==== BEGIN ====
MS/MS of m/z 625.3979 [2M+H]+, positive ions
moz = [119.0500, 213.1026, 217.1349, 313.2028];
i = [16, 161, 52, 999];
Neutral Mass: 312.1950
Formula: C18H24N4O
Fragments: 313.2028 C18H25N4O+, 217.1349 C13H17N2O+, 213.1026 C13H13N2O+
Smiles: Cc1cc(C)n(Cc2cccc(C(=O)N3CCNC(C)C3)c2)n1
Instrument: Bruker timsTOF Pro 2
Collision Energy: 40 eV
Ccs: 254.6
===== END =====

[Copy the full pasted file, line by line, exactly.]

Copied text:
MS/MS of m/z 625.3979 [2M+H]+, positive ions
moz = [119.0500, 213.1026, 217.1349, 313.2028];
i = [16, 161, 52, 999];
Neutral Mass: 312.1950
Formula: C18H24N4O
Fragments: 313.2028 C18H25N4O+, 217.1349 C13H17N2O+, 213.1026 C13H13N2O+
Smiles: Cc1cc(C)n(Cc2cccc(C(=O)N3CCNC(C)C3)c2)n1
Instrument: Bruker timsTOF Pro 2
Collision Energy: 40 eV
Ccs: 254.6